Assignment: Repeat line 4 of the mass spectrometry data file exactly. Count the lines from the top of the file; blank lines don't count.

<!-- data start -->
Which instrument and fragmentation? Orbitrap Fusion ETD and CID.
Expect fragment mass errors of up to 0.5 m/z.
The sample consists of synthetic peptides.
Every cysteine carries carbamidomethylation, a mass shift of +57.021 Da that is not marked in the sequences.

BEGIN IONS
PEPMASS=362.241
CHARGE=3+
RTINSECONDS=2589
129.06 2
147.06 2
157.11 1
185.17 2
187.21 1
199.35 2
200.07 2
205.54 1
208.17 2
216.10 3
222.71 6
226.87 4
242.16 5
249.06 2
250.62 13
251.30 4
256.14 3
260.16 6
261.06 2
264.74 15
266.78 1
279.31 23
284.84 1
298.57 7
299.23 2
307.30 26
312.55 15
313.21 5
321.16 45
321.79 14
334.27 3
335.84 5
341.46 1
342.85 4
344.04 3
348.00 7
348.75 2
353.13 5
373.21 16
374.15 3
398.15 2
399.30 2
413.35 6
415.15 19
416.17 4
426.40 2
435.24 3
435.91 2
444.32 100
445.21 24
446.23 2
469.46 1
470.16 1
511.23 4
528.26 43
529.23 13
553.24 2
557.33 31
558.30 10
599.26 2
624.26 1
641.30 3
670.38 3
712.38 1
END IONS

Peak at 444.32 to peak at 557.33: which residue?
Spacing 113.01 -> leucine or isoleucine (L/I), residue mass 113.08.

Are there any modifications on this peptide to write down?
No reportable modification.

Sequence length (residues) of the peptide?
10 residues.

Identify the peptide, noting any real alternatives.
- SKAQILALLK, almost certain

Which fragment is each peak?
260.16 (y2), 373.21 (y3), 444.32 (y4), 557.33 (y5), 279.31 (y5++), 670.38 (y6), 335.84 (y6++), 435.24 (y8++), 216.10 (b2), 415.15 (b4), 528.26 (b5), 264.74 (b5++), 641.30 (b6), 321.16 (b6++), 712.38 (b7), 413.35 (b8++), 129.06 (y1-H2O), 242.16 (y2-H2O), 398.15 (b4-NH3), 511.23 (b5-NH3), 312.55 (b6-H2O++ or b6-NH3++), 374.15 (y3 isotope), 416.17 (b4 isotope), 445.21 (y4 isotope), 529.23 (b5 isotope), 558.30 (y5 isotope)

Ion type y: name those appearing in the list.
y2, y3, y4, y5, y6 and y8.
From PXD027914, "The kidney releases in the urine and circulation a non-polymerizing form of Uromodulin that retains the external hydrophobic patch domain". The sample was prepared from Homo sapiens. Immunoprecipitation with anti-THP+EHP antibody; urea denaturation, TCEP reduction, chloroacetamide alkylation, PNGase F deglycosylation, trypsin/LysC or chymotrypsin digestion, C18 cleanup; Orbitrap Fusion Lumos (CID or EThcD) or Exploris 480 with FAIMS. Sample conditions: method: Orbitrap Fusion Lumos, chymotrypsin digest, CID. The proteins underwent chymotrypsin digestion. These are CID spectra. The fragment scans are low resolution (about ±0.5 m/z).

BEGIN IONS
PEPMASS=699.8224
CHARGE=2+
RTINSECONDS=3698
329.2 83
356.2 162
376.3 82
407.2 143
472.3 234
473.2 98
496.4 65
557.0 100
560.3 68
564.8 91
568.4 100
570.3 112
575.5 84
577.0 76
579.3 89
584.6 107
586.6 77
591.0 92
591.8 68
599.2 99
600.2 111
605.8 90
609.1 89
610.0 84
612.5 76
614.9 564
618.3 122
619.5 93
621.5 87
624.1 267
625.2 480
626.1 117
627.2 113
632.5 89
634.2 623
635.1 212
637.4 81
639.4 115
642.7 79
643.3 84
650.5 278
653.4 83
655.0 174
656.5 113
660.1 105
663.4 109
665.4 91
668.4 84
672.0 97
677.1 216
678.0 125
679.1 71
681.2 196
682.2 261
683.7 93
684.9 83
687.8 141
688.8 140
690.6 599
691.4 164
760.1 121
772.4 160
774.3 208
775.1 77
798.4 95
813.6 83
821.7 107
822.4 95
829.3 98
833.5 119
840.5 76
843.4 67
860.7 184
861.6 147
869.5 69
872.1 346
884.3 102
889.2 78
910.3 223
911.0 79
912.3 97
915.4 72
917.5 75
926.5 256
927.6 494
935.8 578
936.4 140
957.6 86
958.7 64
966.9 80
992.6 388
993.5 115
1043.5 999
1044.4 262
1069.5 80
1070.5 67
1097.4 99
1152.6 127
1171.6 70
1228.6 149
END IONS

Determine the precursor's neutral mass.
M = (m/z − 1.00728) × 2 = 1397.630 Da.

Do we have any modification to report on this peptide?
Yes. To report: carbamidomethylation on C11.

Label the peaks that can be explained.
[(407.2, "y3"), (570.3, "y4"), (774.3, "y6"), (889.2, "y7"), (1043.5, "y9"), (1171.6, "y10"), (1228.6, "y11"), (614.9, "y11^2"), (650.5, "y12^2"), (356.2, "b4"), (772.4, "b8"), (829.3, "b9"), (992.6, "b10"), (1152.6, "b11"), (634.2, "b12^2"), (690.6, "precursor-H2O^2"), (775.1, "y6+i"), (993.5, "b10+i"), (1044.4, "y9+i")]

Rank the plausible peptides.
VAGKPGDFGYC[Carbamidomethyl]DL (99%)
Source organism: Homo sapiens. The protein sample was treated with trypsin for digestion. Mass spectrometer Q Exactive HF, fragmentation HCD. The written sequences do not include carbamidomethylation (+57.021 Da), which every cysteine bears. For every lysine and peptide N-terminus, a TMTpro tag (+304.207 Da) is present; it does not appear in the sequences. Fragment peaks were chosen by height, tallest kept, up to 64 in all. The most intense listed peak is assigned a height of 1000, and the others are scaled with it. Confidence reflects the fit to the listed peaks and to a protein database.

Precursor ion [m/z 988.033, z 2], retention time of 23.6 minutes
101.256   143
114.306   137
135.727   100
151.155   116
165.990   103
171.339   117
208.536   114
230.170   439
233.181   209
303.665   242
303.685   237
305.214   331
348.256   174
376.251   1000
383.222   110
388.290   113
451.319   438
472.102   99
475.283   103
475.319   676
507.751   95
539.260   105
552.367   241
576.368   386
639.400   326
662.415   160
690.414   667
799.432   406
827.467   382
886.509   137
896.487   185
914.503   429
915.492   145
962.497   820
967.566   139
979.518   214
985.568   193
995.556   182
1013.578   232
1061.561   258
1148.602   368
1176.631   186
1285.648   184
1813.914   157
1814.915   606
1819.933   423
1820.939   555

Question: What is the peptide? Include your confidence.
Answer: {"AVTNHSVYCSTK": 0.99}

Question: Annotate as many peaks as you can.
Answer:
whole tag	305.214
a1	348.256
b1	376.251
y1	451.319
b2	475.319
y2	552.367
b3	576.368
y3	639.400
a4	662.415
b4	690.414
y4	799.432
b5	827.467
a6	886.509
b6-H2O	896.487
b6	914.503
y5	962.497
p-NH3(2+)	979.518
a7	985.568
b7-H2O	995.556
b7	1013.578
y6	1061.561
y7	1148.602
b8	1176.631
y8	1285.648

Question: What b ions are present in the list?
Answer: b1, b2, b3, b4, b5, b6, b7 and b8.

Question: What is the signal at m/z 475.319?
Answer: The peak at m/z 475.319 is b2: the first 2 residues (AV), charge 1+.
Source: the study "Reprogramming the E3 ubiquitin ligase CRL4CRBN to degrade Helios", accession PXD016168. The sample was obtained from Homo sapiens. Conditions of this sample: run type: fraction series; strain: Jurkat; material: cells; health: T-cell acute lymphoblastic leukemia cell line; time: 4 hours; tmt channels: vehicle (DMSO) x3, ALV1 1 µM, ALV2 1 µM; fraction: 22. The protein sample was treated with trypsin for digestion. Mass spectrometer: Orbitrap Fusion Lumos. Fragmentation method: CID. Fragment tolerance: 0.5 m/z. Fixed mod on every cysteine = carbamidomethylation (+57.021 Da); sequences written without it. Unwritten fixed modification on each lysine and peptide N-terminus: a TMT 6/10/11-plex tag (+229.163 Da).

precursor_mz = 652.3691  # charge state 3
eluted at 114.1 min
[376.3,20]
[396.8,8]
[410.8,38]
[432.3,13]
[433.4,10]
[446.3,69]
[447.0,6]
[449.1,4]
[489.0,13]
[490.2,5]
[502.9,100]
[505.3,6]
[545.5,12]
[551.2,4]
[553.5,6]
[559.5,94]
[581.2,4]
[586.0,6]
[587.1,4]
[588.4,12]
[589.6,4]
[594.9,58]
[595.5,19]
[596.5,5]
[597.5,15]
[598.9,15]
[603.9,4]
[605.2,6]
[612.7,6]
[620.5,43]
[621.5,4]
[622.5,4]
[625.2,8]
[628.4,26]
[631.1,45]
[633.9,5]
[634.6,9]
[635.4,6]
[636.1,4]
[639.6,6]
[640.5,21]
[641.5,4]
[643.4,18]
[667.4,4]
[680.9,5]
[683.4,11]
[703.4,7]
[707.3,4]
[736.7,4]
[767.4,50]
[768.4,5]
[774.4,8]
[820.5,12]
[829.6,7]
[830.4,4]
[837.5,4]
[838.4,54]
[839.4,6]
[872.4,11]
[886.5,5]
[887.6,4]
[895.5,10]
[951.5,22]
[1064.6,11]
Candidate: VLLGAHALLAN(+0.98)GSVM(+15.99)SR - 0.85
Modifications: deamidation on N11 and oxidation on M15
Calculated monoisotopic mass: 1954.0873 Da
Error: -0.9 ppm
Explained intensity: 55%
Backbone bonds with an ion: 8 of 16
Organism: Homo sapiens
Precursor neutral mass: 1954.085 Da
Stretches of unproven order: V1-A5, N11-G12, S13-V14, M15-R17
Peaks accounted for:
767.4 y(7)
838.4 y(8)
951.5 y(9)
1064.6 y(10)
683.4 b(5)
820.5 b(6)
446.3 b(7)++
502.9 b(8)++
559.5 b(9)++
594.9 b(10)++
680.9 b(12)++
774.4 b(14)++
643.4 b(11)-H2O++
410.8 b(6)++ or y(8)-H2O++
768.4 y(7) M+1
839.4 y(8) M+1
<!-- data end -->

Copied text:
Every cysteine carries carbamidomethylation, a mass shift of +57.021 Da that is not marked in the sequences.